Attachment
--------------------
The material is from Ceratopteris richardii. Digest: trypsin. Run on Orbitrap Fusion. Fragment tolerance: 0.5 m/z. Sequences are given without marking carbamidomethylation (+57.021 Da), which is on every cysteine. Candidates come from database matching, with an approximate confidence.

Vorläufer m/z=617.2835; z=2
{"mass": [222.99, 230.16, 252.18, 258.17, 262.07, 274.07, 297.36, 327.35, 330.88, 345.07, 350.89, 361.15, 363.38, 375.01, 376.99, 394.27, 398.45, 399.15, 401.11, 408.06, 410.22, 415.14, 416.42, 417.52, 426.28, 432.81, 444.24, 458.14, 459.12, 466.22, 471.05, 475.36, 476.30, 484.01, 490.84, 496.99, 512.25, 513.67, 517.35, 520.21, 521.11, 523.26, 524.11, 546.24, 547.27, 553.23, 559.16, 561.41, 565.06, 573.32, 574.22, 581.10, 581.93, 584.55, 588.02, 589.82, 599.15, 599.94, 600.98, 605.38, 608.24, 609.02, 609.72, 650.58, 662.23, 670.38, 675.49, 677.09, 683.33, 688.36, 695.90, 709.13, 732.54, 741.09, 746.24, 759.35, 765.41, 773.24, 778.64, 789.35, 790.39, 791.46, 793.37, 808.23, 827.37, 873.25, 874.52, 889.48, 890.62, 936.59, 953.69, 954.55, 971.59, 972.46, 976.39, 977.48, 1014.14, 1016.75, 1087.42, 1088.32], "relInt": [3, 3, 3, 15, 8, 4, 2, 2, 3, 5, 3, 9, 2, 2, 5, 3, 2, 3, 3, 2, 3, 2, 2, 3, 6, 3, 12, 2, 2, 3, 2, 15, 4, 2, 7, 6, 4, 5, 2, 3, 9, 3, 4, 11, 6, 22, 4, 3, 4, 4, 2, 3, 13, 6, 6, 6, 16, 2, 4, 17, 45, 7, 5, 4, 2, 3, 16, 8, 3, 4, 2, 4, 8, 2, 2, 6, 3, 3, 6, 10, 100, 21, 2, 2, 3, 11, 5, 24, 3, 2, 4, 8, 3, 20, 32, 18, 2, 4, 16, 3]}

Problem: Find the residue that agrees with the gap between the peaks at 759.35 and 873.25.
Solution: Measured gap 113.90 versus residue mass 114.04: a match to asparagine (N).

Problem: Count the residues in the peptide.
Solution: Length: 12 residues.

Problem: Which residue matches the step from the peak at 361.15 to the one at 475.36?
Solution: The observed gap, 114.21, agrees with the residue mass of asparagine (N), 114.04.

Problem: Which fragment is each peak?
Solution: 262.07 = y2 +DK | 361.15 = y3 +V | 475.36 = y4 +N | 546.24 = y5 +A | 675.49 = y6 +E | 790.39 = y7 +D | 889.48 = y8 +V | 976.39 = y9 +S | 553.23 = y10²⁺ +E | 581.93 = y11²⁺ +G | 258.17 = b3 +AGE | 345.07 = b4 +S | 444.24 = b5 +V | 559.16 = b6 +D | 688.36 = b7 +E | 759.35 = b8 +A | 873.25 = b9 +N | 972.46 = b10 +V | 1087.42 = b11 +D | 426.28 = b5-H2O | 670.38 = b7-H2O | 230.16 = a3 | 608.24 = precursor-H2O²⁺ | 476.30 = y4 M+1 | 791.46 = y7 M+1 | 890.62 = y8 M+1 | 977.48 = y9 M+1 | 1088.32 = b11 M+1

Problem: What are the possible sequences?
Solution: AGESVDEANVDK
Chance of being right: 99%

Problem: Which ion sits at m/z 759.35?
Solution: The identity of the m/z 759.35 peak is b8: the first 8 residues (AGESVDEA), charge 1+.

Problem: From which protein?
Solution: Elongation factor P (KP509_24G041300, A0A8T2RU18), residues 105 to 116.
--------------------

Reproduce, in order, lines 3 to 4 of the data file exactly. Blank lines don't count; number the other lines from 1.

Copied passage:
{"mass": [222.99, 230.16, 252.18, 258.17, 262.07, 274.07, 297.36, 327.35, 330.88, 345.07, 350.89, 361.15, 363.38, 375.01, 376.99, 394.27, 398.45, 399.15, 401.11, 408.06, 410.22, 415.14, 416.42, 417.52, 426.28, 432.81, 444.24, 458.14, 459.12, 466.22, 471.05, 475.36, 476.30, 484.01, 490.84, 496.99, 512.25, 513.67, 517.35, 520.21, 521.11, 523.26, 524.11, 546.24, 547.27, 553.23, 559.16, 561.41, 565.06, 573.32, 574.22, 581.10, 581.93, 584.55, 588.02, 589.82, 599.15, 599.94, 600.98, 605.38, 608.24, 609.02, 609.72, 650.58, 662.23, 670.38, 675.49, 677.09, 683.33, 688.36, 695.90, 709.13, 732.54, 741.09, 746.24, 759.35, 765.41, 773.24, 778.64, 789.35, 790.39, 791.46, 793.37, 808.23, 827.37, 873.25, 874.52, 889.48, 890.62, 936.59, 953.69, 954.55, 971.59, 972.46, 976.39, 977.48, 1014.14, 1016.75, 1087.42, 1088.32], "relInt": [3, 3, 3, 15, 8, 4, 2, 2, 3, 5, 3, 9, 2, 2, 5, 3, 2, 3, 3, 2, 3, 2, 2, 3, 6, 3, 12, 2, 2, 3, 2, 15, 4, 2, 7, 6, 4, 5, 2, 3, 9, 3, 4, 11, 6, 22, 4, 3, 4, 4, 2, 3, 13, 6, 6, 6, 16, 2, 4, 17, 45, 7, 5, 4, 2, 3, 16, 8, 3, 4, 2, 4, 8, 2, 2, 6, 3, 3, 6, 10, 100, 21, 2, 2, 3, 11, 5, 24, 3, 2, 4, 8, 3, 20, 32, 18, 2, 4, 16, 3]}

Problem: Find the residue that agrees with the gap between the peaks at 759.35 and 873.25.